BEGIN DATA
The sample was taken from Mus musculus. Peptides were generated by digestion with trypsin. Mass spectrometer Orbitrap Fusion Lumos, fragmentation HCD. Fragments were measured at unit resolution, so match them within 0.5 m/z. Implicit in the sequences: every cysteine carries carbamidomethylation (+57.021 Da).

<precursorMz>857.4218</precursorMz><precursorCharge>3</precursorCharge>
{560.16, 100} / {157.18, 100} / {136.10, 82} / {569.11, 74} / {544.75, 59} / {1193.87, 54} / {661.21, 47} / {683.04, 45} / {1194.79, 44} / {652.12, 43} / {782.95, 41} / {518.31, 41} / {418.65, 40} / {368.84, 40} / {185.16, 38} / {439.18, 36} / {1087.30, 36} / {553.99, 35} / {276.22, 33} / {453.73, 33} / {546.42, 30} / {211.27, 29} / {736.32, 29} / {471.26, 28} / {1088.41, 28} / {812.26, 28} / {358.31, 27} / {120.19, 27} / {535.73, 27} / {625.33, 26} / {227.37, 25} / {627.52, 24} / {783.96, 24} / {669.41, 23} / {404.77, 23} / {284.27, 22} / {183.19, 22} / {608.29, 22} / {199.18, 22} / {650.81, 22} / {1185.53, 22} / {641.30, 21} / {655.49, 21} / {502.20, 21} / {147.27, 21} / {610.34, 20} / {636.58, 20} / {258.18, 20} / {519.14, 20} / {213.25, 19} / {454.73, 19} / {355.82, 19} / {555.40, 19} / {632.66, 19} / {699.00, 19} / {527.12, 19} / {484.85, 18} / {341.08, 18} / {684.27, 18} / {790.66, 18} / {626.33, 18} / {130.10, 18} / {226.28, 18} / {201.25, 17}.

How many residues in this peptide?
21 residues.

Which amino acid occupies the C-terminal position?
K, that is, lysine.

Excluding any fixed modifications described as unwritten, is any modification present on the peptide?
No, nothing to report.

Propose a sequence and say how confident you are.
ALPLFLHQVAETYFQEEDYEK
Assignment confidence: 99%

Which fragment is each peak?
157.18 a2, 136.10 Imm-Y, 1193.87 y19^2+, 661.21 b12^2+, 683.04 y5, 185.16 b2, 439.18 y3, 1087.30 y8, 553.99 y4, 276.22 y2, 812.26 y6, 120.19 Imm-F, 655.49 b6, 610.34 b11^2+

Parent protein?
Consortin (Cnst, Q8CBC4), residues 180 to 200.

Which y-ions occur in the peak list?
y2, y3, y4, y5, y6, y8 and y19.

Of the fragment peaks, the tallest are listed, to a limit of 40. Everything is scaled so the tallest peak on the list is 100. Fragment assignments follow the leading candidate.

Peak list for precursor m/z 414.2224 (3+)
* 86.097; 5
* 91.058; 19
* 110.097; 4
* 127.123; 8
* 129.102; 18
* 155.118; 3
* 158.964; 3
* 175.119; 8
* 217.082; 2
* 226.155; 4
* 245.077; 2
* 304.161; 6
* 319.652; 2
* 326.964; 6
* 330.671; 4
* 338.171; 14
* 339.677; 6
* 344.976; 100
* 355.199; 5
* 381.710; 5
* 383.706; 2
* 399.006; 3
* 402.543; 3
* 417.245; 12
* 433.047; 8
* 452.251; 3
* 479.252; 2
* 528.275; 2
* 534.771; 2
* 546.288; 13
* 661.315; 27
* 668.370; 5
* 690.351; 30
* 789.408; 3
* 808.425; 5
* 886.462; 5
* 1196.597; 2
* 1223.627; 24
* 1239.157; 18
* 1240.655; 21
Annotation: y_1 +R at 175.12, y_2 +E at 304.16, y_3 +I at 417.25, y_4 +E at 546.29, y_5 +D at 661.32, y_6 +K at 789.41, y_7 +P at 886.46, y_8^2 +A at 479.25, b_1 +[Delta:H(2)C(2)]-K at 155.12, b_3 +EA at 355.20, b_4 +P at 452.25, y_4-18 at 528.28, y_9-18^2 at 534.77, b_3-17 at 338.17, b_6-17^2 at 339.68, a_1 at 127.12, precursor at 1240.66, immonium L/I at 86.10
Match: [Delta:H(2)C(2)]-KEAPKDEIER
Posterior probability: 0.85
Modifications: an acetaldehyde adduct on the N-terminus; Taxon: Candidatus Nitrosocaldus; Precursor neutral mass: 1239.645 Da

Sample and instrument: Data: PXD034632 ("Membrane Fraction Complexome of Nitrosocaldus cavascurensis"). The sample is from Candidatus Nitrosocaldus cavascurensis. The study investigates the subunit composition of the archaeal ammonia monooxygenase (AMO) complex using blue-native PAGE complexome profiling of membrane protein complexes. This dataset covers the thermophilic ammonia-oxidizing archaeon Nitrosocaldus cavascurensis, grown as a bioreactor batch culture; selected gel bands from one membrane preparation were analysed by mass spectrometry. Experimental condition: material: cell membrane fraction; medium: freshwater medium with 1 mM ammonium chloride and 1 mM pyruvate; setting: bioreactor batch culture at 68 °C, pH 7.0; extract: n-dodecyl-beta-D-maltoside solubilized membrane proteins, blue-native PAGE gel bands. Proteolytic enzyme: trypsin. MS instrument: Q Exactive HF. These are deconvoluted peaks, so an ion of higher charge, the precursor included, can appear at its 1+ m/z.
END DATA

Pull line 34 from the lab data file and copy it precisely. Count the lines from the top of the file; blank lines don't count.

* 326.964; 6